Soluble nutrient content in wood and its susceptibility to fungal discoloration and decay in above ground and ground tests
O M Caballero, N Terziev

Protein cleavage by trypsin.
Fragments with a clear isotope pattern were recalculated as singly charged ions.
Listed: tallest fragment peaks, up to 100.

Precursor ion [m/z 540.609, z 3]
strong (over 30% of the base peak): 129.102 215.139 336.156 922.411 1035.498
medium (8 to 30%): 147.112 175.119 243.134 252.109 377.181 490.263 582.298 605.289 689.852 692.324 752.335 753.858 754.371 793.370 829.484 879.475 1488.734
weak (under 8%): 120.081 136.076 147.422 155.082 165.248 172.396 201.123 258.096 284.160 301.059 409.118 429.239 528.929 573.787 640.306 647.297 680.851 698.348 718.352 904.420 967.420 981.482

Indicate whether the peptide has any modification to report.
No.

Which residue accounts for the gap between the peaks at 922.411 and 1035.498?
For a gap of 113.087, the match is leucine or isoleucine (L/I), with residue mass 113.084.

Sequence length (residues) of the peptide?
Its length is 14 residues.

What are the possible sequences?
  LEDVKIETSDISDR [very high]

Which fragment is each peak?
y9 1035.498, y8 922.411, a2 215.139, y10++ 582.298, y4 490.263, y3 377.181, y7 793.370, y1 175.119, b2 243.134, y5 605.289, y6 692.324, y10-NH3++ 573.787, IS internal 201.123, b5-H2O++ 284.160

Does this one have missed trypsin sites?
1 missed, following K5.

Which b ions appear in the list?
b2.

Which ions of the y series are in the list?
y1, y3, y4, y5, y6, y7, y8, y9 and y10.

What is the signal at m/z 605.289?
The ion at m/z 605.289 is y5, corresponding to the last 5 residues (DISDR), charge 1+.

The objective of this comprehensive study was to reveal the impact of soluble nutrients in wood on its susceptibility to fungal discoloration and decay in various tests, which is important for the test methodology and standardisation. Seven tests were carried out including pure culture above and ground contact tests, above ground field test and laboratory ground contact tests. The samples containing soluble sugars and nitrogen were more susceptible to mould discoloration than those poor in nutrients. A laboratory test with the fungus Penicillium brevicompactum predicted well the moulding tendency of the samples in the consequent field test. The samples rich in nutrients showed an average of 16% of mass loss whereas samples poorer in nutrients were significantly less affected (8-9%) after 120 days of exposure in a soil rich in soft rot fungi. A pure culture test with the soft rot fungus Phialophora mutabilis confirmed the above -mentioned observation. Garden compost, rich in both soft rot fungi and bacteria, caused severe mass loss (40-48%) of the samples after 120 days of exposure, but no difference in the mass losses between the samples rich and those poor in nutrients was measured. The content of nutrients was neither related to the mass loss of samples in a soil rich in brown rot fungi, nor in a pure culture test with the brown rot fungus Postia placenta. The nutrient status of samples as well as the choice of test soil can lead to completely different results and, consequently, conclusions. The results are in favour of taking samples with approximately equal content of soluble nutrients to decrease the variability of test results, e.g., mass losses.